The British government does not believe there is enough evidence to back changing the law on abortion, a health minister said today.
Dawn Primarolo told MPs that the government studied a range of research to formulate its opinion.
While the issue over a 24-week upper limit on abortion should be debated in the House of Commons, a foetus’s chance of surviving at early gestational ages had not improved despite advances in care, she said.
Ms Primarolo was giving evidence to the Science and Technology Committee’s inquiry, which follows medical advances and widespread public interest after the release of 3D images showing foetuses apparently “walking in the womb” at 12 weeks.
Ms Primarolo insisted today that the chance of survival to discharge from hospital was 0% for babies born at 21 weeks, 1% at 22 weeks and 11% at 23 weeks.
She told MPs that lowering the age definition for viability would imply that survival rates had improved, and “they have not in the consensus of evidence we have”.
One set of figures submitted to the committee shows no improvements between 1995 and 2006 in the number of babies born under 26 weeks who survive to go home.
Ms Primarolo said: “Certainly the evidence with regard to the British Association of Perinatal Medicine is pointing quite clearly to the point that viability, whatever the vast improvements, and there are significant improvements, cannot be continually pushed back in terms of a date.”
She continued: “The consensus of the scientific information is still clear and that medical advice is still clear with regard to survival rates under 24 weeks.
“I would absolutely acknowledge there are improvements in care but the advice is still the same in terms of survival rates.”
She added that the Department of Health’s current position was that the Abortion Act “worked as Parliament intended”.
Ms Primarolo came in for tough questioning during the hearing, including being asked her opinions on foetal pain and whether two doctors should be needed to sign consent forms for abortions.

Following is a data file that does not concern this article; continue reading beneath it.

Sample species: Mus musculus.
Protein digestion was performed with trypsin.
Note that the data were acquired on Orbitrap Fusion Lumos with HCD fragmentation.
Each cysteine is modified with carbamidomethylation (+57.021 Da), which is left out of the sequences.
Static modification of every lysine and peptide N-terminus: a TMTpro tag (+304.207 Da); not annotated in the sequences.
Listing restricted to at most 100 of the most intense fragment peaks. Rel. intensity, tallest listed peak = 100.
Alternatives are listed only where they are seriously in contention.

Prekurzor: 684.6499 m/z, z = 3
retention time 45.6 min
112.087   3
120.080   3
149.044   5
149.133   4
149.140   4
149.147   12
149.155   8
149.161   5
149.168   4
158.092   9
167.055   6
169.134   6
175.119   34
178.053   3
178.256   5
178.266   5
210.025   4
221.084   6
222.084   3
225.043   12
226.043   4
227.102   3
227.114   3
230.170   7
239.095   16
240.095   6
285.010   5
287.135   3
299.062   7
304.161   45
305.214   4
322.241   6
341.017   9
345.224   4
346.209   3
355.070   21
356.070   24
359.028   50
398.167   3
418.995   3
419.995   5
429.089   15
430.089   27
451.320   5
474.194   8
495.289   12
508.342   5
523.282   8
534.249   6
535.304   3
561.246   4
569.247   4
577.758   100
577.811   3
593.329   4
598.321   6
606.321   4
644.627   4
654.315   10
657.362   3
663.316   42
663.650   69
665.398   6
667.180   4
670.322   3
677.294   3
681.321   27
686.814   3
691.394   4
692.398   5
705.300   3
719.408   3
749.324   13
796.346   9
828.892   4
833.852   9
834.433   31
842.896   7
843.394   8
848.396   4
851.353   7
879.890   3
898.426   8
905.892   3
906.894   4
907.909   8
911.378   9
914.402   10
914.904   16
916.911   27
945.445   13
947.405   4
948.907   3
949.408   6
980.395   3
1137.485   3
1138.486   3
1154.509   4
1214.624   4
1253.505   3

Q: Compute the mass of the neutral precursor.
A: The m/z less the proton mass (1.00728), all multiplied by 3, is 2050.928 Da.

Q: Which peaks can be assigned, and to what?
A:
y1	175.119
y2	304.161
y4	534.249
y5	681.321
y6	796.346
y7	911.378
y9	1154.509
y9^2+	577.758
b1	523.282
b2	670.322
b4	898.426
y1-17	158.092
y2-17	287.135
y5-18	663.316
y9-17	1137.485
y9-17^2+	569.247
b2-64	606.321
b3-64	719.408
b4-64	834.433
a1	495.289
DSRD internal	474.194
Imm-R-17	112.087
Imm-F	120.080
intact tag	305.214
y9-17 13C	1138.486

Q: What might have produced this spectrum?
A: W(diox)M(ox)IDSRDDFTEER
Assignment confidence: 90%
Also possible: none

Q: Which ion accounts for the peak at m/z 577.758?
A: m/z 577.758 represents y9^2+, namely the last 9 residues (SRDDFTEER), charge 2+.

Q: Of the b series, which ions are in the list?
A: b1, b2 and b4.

She said there were no plans to change regulations to allow nurses to perform abortions or to change rules that require the signatures of two doctors.
Mid Bedfordshire Tory MP Nadine Dorries, who last night said the Royal College of Obstetricians and Gynaecologists (RCOG) may have deliberately submitted misleading evidence to the inquiry, disputed the reliability of the evidence used by the Government, which she said averaged out survival rates.
She said some units had much higher survival rates, citing figures of 40% at 23 weeks and 66% at 24 weeks.
She asked Ms Primarolo: “If you look at individual units where there are good neonatal units, the rates are much higher. Do you still feel 24 weeks is the right limit?”
Ms Primarolo said the Department of Health was informed by evidence from a range of organisations, including the British Medical Association (BMA), the RCOG and international research.
She added: “I do not have to discuss my personal views. I am here as a minister to answer questions that the committee puts to me about the information the department has.”
Ms Primarolo told MPs that 89% of abortions were carried out within 13 weeks and 68% of those were under 10 weeks.
She added: “It’s agreed that the strategy should be to ensure, because it’s safer, that abortions are conducted as quickly as possible.”
Abortions after 24 weeks are allowed if there is grave risk to the woman or evidence of severe foetal abnormality.
According to the most recent figures, the number of abortions in England and Wales stood at 193,700 in 2006, compared with 186,400 in 2005.
A breakdown of the statistics for 2006 showed that 136 abortions were performed at 24 weeks and over.
There were 17,917 abortions performed between 13 and 19 weeks, and between 20 and 23 weeks there were 2,812.
Lord Steel, the architect of the 1967 Abortion Act, has stepped into the row, saying too many abortions now take place.
The procedure was being used as a contraceptive because an “irresponsible” mood had emerged in which women felt they could turn to abortion “if things go wrong”, he said.
In a letter on Monday, the heads of the Roman Catholic Churches in England and Wales and Scotland also insisted abortion “robbed everyone of their future” - while accepting that it would never be abolished altogether.
The Archbishop of Canterbury Dr Rowan Williams warned at the weekend that the public was in danger of losing its “moral focus” on the issue, and treating the procedure as normal rather than a last resort.
The last time the Abortion Act was amended was in 1990, when the time limit was reduced from 28 to 24 weeks.
Researchers differ over whether they believe foetuses can feel pain at early to mid stages of pregnancy, with some suggesting they can feel pain at 20 weeks and others saying it is more like 29 weeks.
Anne Quesney, director of Abortion Rights, said at a press briefing that later abortions were rare and were needed by women facing “extraordinarily difficult circumstances”.
She said the tactic of focusing on later abortions was part of the anti-choice lobby’s “step by step” approach to their ultimate goal of making all abortion illegal.
“Everyone recognises that women need safe access to legal abortion. I think 40 years on it is surely time to look at how to make abortion access easier for women,” she said.
But Julia Millington, political director of the ProLife Alliance, said: “The minister’s failure to consider evidence of the vast improvement in the survival rates of babies born before the 24-week abortion time limit is staggering.”
She added: “It would appear that they have cherry-picked their evidence to support their pro-choice ideological position.”